III. In Jesus Christ the Redeemer, there is righteous. ness and worthiness enough to answer the law, and to deliver the sinner from the curse of it, and recommend him to all the favour he wants, when it may be with propriety reckoned in his favour ; or when he is interested in it, so that he may, consistently with reason and truth, have the benefit of it.* “ He is the end of the law for righteousness, to every one that believeth.”+ He has been made a curse, that he might deliver all who believe in him from the curse of the law. And God can be just, can act consistent with his righteousness, and make a display of it, and do no injury to himself, his law and government, or to his creatures, but maintain the rights of all ; and yet justify the sinner who be. lieves in Jesus. “ Being justified freely, through the redemption that is in Jesus Christ : Whom God hath set forth a propitiation, through faith in his blood, to de. clare his righteousness ; that he might be just, and the justifier of him who believeth in Jesus.” The scripture represents all favour, pardon of sin, redemption and eternal life, as given to men, not out of regard to any righteousness or worthiness of theirs ; but purely for the sake of Christ, out of regard for the atonement he has made by his own blood, and his righteousness and worthiness. The whole that is comprised in redemption, pardon of sin, peace with God, and eternal lifc, are given through Christ, that is, on his account, and for his sake. * Therefore, being justified by faith, we have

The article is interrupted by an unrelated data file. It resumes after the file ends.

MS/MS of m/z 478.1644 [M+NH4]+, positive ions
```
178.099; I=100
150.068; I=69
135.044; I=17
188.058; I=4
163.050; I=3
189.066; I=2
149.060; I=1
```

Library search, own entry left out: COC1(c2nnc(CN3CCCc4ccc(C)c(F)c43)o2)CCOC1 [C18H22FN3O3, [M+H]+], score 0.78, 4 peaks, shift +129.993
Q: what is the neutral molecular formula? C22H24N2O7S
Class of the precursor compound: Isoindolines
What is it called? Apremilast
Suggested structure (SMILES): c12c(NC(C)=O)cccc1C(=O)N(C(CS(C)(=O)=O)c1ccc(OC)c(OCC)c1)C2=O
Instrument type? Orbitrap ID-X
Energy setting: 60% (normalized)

peace with God, through our Lord Jesus Christ.|| “ Being justified freely by his grace, through the res demption that is in Jesus Christ.”I Righteousness recommends to favour; this the justified sinner has not in himself, but in Christ. His righteousness is unto all, and upon all them that believe. He is the end of the